Tokyo revisited

Left the printed itinerary at home again, but atleast this time I had it on a thumb drive to print out sometime. My room at the Ueno Terminal Hotel is just about big enough to swing a cat in, but comfortable and reflects the price I paid for it. (6,100 yen is about $80).

Another bit of detail I left behind was the local dialing codes to make international phone calls. Now that took some work to find, but the first contact back with Veronica was the absolute priority.

Don’t call me a train spotter, but…..I took the Toden Arakawa Line street car from Minowabashi to Waseda. One of 2 remaining street car lines in Tokyo, it was a great 15km trip through the suburbs of northern Tokyo. For real train spotter action, I saw a guy at Ebisu station (JR Yamanote Line if you must) with a long recording mike stretching up to the ceiling mounted speaker, to record the details of the next train action. And I just thought is was the British.

Off to the J-League Football to see Kawasaki Frontale play Hiroshima Sanfrecce in a Japan Cup game at Shinmaruko. Absolutely fantastic. And the marketing…you don’t see this at a Sydney FC game. Outside the Stadium, there is a great park, and in it must have been 20 tents and stalls selling merchandise, food and drinks, and running activities. Thousands of Kawasaki fans (especially families) hung around here. And you could take your food and drink into the ground!

When I got in to find a seat (I got a ticket to the general area) there were bags, books and clothes all over the good seats. What’s this? People mark out their territory and then go elsewhere to chat, eat and drink. Can you picture this at an Aussie footy game?

We even had a ‘seat nazi’ who would greet new fans as they came up the stairs and find them the required number of seats. This includes moving people over one or two seats, so that single spare seats are used up. Had to see it to believe it, and all the locals are absolutely comfortable with it.
And… what about the person who comes around during the game to collect rubbish? Or the people at every exit stair again with bags to collect rubbish?

The Japanese soccer fans are world renowned for their fanaticism – but it is an inclusive form. Songs are sung the whole game (90 minutes for those non-believers) not just by the core fan group who lead the singing and drum beats, but men, women, young and old in the whole ground. Quite spectacular and exciting. By the way, Kawasaki Frontale won 3 – 1. By coincidence, my Sydney FC jersey was the same colour as Kawasaki, so I looked like a home fan. Well, apart from the causcasian look, grey hair, hairy legs, round eyes and ………….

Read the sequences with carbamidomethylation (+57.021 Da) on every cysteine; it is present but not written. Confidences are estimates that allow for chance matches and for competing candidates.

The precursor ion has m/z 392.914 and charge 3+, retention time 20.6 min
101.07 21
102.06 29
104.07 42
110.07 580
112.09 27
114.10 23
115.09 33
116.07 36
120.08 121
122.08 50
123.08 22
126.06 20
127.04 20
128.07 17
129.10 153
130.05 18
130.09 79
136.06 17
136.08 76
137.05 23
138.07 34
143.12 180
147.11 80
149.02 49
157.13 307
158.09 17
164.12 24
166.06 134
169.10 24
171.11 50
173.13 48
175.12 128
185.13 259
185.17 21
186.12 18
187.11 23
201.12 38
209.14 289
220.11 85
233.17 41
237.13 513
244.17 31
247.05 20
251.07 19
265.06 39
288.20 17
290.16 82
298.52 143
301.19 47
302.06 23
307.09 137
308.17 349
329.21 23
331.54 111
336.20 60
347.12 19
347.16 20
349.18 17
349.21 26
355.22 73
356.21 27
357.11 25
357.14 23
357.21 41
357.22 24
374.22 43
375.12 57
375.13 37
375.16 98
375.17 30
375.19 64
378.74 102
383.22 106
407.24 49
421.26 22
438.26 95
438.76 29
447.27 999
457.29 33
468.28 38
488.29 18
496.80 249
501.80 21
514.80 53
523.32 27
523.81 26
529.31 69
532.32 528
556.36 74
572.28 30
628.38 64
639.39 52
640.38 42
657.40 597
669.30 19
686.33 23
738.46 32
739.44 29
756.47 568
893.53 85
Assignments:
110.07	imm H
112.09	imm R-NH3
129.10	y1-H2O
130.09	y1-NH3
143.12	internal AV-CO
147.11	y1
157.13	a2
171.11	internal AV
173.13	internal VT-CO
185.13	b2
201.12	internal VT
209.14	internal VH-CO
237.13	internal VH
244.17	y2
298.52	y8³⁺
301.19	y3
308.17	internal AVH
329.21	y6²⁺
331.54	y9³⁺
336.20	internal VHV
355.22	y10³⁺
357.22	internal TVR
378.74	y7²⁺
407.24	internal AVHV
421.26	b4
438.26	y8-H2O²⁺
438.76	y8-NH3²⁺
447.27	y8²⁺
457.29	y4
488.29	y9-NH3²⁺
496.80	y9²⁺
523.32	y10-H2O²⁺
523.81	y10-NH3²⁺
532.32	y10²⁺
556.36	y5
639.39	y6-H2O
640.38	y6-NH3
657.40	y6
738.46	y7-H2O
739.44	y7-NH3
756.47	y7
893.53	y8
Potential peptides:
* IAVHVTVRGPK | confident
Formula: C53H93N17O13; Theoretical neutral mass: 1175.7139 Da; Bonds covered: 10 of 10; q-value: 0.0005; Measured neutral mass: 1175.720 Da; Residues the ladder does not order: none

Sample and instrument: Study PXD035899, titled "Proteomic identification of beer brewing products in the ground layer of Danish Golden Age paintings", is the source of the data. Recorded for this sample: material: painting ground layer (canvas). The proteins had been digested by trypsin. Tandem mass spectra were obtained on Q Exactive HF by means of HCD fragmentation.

Travelling back to Ueno at 9:30pm the trains coming from Tokyo were absolutely packed – and trains on most lines run every 5 minutes or so.. Surely these thousands of people actually live on those trains.

(Wednesday 27th July, 2011)

Advertisements

About TonyJ2

I live in the Blue Mountains west of Sydney, New South Wales, Australia. I started writing stories about my trips to Japan largely to be able to print them out for my Mum to read. Now it has got a bit out of control. After nine trips, 100+ posts and another 200 in rough draft, my irregular postings on Having a Ball in Japan will go on for a few years yet. Having a Ball in Japan is not just a bunch of travel photos, and picks up my interests in the history and culture of Japan, emergency services and disaster management, as well as hours travelling by railways big, small and tiny. Awareness to Action takes the emergency services and disaster management theme deeper into experience and resilience. Effectively Awareness to Action is my professional blog. My partner and I have been lucky enough to do a fair bit of travel both in Australia and overseas. Escaping the Nest chronicles our times in United States, France, The Netherlands, Belgium, Italy and soon to be Ireland. Tony
This entry was posted in Big Cities, Football, Trains and tagged , , , , , , , . Bookmark the permalink.